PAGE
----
“I made this mistake myself as a physician. You think a patient is doing OK and you encourage her to keep going, but sometimes you’re wrong. I remember one occasion when I was clearly wrong. I was convinced this patient was getting better. Actually she was getting worse. She was telling me she felt worse, but all the evidence I had at the time suggested to me that she was just feeling bad about herself, so I kept encouraging her to take treatment. I think I would have bailed much earlier if I ‘d known what I know now.

“As a physician, you have to advocate for the patient, but I think, sometimes, we advocate a little too strongly and, being on this side of it (as a patient), you recognize that it’s quite a burden.”

Germond relates a personal example that illustrates the balance between physician advocacy and a patient’s tolerance for treatment. After undergoing a half course of radiation and losing his sense of taste, he chose to call it quits.

“For six months, my life was misery,” he said. “I couldn’t taste anything. I couldn’t have a glass of wine because it tasted terrible. I lost my ability to enjoy life, so I said, ‘Why would I want to go through that again?’ Unless I was going to be definitely better off, which I wasn’t, why would I do it?”

Music program

Germond tried to return to work at one point, but got sick again and decided to call it quits. While undergoing chemo, his time was pretty much taken up. He has agreed, however, to help the hospital with a computer project and was persuaded to launch a concert series at the Cancer Centre called the Colin Germond Music Program.

An amateur violinist himself, Germond performed with several colleagues at the launch of the program and works with a committee to recruit local musicians for a monthly performance.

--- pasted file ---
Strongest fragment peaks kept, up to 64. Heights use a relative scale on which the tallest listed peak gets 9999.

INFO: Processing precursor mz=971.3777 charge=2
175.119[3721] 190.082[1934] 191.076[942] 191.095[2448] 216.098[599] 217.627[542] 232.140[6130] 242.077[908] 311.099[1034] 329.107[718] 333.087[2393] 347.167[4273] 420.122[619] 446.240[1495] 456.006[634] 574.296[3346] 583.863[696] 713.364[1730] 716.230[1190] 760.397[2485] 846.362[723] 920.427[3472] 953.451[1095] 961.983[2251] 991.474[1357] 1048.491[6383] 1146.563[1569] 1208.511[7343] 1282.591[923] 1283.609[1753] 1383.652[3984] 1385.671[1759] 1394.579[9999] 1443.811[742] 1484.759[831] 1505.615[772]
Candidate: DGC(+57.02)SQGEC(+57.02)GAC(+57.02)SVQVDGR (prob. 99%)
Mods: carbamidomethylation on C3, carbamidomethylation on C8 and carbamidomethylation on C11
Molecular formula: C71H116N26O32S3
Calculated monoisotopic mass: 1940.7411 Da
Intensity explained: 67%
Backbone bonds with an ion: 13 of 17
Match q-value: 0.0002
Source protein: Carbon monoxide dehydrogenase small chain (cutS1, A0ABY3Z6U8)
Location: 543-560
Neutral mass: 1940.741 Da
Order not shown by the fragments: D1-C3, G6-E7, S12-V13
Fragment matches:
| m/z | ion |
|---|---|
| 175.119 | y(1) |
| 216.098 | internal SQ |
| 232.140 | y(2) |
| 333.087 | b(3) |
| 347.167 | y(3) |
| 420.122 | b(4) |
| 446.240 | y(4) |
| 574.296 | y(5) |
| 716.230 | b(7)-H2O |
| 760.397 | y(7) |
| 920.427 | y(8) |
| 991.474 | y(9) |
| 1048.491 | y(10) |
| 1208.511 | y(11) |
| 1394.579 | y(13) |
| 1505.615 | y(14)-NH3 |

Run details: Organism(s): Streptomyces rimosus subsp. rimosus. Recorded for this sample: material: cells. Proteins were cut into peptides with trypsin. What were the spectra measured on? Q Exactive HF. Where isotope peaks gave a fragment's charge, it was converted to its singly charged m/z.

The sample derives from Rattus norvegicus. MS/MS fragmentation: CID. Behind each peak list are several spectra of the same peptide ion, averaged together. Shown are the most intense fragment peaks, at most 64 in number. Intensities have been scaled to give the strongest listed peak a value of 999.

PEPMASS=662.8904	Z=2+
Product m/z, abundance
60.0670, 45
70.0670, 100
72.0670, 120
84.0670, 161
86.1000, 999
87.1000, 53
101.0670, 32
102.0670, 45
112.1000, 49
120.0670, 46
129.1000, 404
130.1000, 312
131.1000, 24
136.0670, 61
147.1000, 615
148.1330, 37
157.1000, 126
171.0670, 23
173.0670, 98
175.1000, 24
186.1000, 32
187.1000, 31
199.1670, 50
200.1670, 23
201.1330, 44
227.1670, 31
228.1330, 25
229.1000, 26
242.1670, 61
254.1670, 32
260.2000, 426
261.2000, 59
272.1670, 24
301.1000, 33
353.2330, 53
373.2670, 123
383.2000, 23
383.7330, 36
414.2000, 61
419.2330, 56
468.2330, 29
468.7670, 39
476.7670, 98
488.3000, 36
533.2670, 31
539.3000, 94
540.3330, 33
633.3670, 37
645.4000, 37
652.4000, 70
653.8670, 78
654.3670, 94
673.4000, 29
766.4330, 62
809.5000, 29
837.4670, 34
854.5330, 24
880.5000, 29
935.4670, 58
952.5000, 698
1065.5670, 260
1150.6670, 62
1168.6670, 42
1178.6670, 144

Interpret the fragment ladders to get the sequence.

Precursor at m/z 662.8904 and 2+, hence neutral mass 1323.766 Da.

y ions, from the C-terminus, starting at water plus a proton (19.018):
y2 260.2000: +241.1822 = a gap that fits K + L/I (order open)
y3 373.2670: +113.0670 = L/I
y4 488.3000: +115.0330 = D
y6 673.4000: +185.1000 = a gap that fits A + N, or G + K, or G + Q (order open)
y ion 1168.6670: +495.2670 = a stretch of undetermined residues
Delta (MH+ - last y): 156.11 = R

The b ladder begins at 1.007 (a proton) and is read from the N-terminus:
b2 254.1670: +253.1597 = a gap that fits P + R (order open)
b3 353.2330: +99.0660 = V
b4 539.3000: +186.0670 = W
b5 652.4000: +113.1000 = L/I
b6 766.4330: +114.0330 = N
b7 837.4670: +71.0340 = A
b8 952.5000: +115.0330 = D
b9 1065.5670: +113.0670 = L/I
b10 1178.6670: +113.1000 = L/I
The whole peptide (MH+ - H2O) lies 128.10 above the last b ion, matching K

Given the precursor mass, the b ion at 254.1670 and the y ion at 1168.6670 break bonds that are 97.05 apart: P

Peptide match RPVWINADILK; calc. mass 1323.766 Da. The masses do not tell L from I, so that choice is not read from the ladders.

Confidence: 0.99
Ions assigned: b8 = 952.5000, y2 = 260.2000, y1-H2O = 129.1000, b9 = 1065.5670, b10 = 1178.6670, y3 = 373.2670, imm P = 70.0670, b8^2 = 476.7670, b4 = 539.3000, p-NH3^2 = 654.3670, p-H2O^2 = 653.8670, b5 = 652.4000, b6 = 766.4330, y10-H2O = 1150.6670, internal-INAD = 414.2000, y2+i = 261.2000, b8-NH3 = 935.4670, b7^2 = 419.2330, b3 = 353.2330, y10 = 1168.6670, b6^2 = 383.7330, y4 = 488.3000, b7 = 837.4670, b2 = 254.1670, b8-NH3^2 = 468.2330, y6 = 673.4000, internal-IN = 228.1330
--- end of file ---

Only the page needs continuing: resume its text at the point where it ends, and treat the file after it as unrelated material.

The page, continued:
He hopes that funding can be secured to transform it into a proper music therapy program, but in the meantime, it’s an opportunity for cancer patients and families “to take their mind off things.”

Germond was impressed with the quality of care he received, but attributes it only partly to the fact that he was a physician.

“There were people who had never heard of me. They didn’t know me and didn’t know I was a doctor. They didn’t know anything about me, but they were extremely nice to me like they are to everybody.”

However, hospital bureaucracy can be infuriating, as he learned when a booking clerk asked him one day to come in for blood work at 7 a.m. – a full two hours prior to his 9 a.m. appointment.

“I live five minutes from the hospital, but what if I lived out of town?” he asked. “I’d have to get up at 5 a.m. – it takes two minutes for blood work. Then I’d have to wait two hours for my appointment. It might work well for the hospital, but not for the patient. Having been on the administrative side, I know why these things are introduced, but you hope there’s a human face to it.”

Germond has made peace with his fate.

“It takes time to come to the realization that you’re not going to live forever,” he said. “Until you make peace with it, you can’t deal with it effectively. Once you have, you can say to yourself, ‘I’m not dead yet’ and you can carry on living.

“It’s going to happen to all of us. The only difference between me and someone else, is that I have a timeframe in mind that’s a little shorter.”